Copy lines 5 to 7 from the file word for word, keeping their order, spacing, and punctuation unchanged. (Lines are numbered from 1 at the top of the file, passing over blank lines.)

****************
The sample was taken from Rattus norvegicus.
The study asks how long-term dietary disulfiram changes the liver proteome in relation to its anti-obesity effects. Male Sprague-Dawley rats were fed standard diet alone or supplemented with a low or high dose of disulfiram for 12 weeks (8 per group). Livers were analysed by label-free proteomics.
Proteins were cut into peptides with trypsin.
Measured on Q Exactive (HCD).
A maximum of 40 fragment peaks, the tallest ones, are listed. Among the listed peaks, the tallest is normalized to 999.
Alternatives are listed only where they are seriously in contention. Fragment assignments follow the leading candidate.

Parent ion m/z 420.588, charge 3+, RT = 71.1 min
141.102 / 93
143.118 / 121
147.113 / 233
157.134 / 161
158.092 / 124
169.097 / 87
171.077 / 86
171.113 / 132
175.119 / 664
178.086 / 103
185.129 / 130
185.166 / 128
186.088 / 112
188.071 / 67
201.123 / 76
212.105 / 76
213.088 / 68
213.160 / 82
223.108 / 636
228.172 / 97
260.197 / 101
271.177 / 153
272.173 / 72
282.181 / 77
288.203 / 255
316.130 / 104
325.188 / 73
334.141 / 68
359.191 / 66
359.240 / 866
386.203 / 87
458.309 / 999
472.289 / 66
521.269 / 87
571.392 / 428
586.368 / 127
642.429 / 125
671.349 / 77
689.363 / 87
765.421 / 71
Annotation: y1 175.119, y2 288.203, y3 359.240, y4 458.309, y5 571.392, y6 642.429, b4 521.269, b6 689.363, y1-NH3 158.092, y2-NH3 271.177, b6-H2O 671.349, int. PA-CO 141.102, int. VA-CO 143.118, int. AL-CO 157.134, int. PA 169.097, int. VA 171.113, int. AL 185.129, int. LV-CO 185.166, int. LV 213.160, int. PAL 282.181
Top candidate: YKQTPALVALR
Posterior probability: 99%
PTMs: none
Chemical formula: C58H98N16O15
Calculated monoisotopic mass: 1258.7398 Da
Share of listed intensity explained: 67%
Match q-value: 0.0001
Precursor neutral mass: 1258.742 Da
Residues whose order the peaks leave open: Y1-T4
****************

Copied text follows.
A maximum of 40 fragment peaks, the tallest ones, are listed. Among the listed peaks, the tallest is normalized to 999.
Alternatives are listed only where they are seriously in contention. Fragment assignments follow the leading candidate.

Parent ion m/z 420.588, charge 3+, RT = 71.1 min